Necrosis and purple edges in leg ulcers: keys to guide your diagnosis


Atypical wounds are in vogue this year… No doubt the document “Atypical Wounds”, led by Kirsi Isoherranen and supported by the EWMA, has a lot to do with this “trend” ?. As I said in previous posts, I loved being part of this publication, which I consider fundamental (and written in a simple and attractive way) for all of us who treat patients with wounds. The dissemination of the document is also being a fantastic experience and a perfect excuse to exchange impressions between experts from different European countries (this week in Geneva and Galway). The multi-perspectivism is enormously enriching both professionally and personally.

I was delighted to participate in the seminar on injuries organised in Galway by the Alliance for Research and Innovation in Wounds. A great format, with the participation of health professionals, patients and engineers to solve fundamental questions: What do the GUIDELINES say? What happens in PRACTICE? What solutions does TECHNOLOGY give us? And, most importantly, what do PATIENTS feel and think?  Congratulations, Georgina Gethin and team, for the perfect organization of the seminar!


I have decided to dedicate this entry to atypical wounds with necrotic tissue, in the wound bed and/or on the edges, as this is the type of clinical presentation that “scares” us the most in the clinical practice. Necrotic tissue is made up of dead cells and denatured proteins, it can be more or less humid and its coloration varies from black to brownish. When we find it, we have to find out the cause of cell destruction. The purplish border is an indicator that tissue perfusion is altered by an occlusive and/or inflammatory process. Inflammation may be inside and/or outside the vessels.

Many things may be happening, but before thinking about less frequent causes, the first thing to do is to palpate foot pulses and rule out the possibility of an ulcer with an arterial component.

A successful treatment will always be preceded by a proper evaluation of the wound, the leg, the patient and all those factors that may be preventing its healing. This is fundamental because the different pathologies that present with necrotic ulcers may present similar clinical characteristics such as pain, purpuric edges or rapid progression of the lesions, which do not help to differentiate them.  This “clinical picture” can be found, among other causes, in pyoderma gangrenosum, calcifilaxia, Martorell ulcer or vasculitis. In addition to these diseases, patients may also present chronic venous insufficiency. It is important to identify it since, although it is not the cause of the wound, it is a reason for greater inflammation and consequent necrosis.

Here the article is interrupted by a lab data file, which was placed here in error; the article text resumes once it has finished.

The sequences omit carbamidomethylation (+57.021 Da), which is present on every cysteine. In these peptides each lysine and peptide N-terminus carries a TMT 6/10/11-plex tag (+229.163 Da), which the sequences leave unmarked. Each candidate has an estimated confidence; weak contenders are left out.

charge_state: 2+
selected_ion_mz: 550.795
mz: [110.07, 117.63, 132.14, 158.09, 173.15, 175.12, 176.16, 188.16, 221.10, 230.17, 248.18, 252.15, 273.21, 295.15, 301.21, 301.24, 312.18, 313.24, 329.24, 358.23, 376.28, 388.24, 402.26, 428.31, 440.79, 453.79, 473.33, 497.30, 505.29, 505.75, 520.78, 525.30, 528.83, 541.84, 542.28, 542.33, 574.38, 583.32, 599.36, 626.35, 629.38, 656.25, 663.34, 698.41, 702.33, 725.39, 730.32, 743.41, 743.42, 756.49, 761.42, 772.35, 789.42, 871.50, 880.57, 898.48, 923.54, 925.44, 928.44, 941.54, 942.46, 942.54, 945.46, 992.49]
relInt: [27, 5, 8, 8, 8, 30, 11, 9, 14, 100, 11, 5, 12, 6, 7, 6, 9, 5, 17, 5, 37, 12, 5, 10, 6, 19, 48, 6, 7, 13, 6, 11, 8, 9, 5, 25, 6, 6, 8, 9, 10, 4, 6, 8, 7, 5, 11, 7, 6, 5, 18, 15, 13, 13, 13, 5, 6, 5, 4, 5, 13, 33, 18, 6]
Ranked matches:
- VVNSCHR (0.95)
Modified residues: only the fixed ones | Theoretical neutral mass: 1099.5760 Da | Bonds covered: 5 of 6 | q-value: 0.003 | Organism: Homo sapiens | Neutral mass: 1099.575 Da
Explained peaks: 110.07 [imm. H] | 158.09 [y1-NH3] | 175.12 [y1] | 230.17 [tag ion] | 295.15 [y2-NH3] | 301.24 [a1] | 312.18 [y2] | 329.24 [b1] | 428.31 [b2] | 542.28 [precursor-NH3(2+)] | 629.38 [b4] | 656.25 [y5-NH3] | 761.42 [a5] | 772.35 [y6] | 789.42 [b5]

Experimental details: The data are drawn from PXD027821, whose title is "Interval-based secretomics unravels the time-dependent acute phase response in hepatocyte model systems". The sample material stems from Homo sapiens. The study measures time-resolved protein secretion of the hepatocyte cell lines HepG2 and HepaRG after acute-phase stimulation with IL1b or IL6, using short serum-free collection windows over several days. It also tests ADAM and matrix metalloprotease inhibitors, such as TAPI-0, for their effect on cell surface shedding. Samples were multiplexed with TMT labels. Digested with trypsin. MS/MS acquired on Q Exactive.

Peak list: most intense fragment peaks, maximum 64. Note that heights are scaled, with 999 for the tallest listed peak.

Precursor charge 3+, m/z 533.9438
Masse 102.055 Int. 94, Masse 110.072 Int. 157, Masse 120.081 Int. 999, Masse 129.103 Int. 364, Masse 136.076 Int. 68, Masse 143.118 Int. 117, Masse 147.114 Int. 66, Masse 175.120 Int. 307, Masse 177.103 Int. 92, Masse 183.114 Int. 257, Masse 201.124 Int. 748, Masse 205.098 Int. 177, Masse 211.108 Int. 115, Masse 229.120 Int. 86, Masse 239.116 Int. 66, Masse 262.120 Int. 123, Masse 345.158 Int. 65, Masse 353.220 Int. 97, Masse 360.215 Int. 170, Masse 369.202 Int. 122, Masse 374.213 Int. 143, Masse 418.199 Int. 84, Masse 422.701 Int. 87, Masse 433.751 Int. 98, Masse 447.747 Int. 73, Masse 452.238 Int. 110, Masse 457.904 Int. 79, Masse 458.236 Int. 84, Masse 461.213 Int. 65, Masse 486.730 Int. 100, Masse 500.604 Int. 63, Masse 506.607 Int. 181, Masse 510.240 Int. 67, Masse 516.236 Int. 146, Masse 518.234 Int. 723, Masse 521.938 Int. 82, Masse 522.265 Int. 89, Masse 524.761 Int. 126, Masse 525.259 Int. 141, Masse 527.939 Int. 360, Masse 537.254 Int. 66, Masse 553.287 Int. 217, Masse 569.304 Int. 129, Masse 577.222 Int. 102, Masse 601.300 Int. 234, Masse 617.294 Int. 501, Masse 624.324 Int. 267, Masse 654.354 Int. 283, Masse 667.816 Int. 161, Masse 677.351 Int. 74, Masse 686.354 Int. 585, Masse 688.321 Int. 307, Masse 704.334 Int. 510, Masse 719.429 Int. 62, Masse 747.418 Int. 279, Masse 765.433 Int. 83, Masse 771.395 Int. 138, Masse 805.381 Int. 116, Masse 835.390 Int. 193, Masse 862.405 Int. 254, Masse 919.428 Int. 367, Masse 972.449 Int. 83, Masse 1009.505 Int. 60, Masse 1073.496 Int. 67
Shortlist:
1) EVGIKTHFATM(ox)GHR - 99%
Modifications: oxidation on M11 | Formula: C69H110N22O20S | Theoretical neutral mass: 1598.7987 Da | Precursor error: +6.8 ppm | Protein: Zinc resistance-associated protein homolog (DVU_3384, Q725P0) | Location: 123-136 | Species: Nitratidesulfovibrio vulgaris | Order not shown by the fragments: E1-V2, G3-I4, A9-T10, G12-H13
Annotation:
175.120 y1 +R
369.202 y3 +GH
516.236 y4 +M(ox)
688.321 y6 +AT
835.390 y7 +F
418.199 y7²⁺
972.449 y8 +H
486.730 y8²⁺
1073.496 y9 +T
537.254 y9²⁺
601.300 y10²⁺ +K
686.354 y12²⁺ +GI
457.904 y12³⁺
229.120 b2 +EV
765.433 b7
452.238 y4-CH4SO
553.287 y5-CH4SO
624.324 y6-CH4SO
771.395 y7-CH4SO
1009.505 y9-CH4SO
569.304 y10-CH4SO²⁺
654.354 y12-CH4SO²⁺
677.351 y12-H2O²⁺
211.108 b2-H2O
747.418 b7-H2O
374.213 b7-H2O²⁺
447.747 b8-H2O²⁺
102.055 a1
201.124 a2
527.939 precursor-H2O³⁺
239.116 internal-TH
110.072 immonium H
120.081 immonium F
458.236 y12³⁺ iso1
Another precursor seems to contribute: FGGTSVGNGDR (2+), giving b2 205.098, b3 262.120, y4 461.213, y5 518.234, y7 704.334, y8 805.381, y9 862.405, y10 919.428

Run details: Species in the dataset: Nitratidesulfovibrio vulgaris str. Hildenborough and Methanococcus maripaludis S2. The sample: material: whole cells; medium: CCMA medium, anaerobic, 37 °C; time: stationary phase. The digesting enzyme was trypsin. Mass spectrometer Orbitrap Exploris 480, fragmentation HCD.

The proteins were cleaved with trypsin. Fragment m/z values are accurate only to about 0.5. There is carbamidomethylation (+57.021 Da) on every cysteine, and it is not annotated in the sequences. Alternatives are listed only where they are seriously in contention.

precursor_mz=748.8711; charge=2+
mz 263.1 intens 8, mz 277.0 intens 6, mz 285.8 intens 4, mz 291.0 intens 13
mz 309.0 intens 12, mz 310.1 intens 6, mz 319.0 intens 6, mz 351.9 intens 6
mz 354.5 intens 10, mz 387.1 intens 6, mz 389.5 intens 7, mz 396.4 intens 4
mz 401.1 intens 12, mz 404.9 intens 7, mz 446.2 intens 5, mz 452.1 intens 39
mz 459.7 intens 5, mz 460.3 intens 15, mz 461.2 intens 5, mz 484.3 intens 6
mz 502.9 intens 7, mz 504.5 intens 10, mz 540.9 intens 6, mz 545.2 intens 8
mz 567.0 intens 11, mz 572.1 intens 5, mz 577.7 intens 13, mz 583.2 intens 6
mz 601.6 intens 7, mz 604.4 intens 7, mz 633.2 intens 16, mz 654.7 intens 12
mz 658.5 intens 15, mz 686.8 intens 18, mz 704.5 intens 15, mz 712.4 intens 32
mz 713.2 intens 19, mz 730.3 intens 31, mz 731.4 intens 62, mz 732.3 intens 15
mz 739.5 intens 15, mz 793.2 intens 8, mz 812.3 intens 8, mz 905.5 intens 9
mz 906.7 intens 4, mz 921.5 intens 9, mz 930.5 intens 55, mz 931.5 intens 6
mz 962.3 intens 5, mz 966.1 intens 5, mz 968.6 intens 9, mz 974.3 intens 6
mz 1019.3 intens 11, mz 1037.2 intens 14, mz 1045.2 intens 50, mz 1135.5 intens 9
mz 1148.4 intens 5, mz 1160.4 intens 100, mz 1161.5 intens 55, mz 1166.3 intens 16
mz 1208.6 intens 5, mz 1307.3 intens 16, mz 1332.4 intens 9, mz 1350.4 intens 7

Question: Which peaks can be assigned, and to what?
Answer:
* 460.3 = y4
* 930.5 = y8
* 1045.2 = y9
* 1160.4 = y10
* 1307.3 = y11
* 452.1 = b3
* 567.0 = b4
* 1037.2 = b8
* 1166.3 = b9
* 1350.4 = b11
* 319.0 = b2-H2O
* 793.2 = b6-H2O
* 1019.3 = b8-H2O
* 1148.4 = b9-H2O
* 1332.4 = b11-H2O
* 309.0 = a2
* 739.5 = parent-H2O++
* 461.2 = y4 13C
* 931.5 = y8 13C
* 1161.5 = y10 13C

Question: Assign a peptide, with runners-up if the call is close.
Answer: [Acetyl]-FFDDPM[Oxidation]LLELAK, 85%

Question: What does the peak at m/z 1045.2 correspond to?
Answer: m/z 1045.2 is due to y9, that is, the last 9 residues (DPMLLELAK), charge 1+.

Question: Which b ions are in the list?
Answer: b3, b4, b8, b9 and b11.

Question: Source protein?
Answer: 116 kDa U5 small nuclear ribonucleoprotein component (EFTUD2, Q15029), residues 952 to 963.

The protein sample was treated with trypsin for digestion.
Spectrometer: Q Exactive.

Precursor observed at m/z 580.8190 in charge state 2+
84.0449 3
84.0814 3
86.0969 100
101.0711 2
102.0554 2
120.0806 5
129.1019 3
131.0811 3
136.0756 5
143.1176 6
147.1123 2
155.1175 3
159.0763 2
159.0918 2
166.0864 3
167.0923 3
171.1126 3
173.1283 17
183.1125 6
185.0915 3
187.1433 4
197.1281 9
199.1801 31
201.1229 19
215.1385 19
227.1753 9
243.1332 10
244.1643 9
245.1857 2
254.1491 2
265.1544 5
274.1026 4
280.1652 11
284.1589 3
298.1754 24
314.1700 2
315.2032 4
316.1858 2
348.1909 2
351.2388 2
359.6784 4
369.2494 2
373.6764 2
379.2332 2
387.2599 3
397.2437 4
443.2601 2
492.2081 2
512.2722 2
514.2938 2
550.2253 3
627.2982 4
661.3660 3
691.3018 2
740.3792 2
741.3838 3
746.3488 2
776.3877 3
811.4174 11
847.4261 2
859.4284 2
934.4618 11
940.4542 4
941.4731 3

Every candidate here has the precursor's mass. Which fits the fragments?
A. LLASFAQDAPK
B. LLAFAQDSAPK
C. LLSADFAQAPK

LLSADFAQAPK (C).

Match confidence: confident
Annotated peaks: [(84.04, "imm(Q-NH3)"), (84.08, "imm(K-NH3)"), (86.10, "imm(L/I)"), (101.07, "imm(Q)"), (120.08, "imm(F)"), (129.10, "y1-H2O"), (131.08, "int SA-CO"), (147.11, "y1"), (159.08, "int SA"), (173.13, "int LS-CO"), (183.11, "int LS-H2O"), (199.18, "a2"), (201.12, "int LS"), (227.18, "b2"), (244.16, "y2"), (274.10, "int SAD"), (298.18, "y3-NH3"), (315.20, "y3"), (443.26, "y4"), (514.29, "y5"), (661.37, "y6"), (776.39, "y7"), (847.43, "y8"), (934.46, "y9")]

In the EWMA document and in other previous posts you can find a detailed description of these 4 types of wounds (physiopathology, clinical, diagnostic, treatment), but here I propose some clues that can guide your suspicions from the first visit. As you can see, the personal history of the patient, the evolution and location of the ulcers, and other skin signs can be very useful.

These patients have to be referred to the specialist for adequate histological and analytical tests. The skin biopsy can give us a lot of information. It must be taken from the edge of the lesion and must be extensive and deep to see the deep dermis vessels and subcutaneous cellular tissue (better wedge biopsy than punch).

If vasculitis is suspected, in order to detect the most specific inflammation, the biopsy will be performed on the most recent lesion and a sample will also be sent for study with direct immunofluorescence. Although the histological findings in some cases, such as pyoderma gangrenosum, are not specific, the biopsy will help us to support the diagnosis and exclude other causes.

The list of leg wounds with purple edges and necrotic tissue is very broad, and includes from bites or trauma (see post “Large leg wounds after mild leg trauma“) to occlusive vasculopathies with different triggers. An adequate anamnesis is essential, since, for example, in the case of stings or trauma, the conversation with the patient can reveal the cause. In immunosuppressed patients or those who have travelled to tropical countries, we must think about infectious causes, which can also occur with necrosis (such as ecthyma and gangrenous ecthyma) and, in addition to the biopsy for histological examination, a skin sample will be sent for microbiological examination.

As I always say, the important thing is not to know all the possible causes that could justify a wound with necrotic tissue, but to know how to detect clues that can guide the diagnosis or at least make us think that it is not a “typical ulcer” and that it needs a referral to a specialist.

I would like to end with the “trick” that we do very well in our practice, which makes few things scare us: teamwork! ?


Also available in: Español (Spanish)



Please enter your comment!
Please enter your name here